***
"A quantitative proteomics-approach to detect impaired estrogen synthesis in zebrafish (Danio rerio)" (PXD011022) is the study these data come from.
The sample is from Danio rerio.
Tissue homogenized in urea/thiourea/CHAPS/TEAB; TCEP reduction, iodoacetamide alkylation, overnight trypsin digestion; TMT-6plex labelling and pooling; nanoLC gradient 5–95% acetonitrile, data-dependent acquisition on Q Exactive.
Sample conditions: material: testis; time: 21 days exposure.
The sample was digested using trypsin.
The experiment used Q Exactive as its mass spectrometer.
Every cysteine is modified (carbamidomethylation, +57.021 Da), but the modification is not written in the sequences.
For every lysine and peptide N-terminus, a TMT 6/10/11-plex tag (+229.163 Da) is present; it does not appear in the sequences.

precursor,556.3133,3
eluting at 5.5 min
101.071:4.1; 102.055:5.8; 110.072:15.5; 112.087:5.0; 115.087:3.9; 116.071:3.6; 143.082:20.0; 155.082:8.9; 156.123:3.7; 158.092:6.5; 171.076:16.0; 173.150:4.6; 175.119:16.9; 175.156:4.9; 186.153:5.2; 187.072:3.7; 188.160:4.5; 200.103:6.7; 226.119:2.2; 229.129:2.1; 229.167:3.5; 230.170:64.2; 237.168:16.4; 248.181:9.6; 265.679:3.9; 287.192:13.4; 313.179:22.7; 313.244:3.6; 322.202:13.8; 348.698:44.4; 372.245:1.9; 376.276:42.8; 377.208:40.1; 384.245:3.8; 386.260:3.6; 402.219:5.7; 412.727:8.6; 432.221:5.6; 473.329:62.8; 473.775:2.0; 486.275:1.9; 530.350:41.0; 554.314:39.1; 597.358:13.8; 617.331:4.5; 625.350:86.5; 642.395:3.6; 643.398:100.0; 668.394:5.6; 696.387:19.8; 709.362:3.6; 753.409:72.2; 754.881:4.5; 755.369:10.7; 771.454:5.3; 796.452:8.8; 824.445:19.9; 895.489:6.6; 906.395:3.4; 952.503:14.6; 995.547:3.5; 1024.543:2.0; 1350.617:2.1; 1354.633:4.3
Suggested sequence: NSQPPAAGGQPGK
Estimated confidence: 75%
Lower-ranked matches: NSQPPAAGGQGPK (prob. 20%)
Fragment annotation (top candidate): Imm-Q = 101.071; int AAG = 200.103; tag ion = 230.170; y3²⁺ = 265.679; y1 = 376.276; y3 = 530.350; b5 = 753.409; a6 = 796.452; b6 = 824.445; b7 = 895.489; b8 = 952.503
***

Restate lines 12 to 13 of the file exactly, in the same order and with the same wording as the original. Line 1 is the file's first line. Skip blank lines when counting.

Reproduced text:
Suggested sequence: NSQPPAAGGQPGK
Estimated confidence: 75%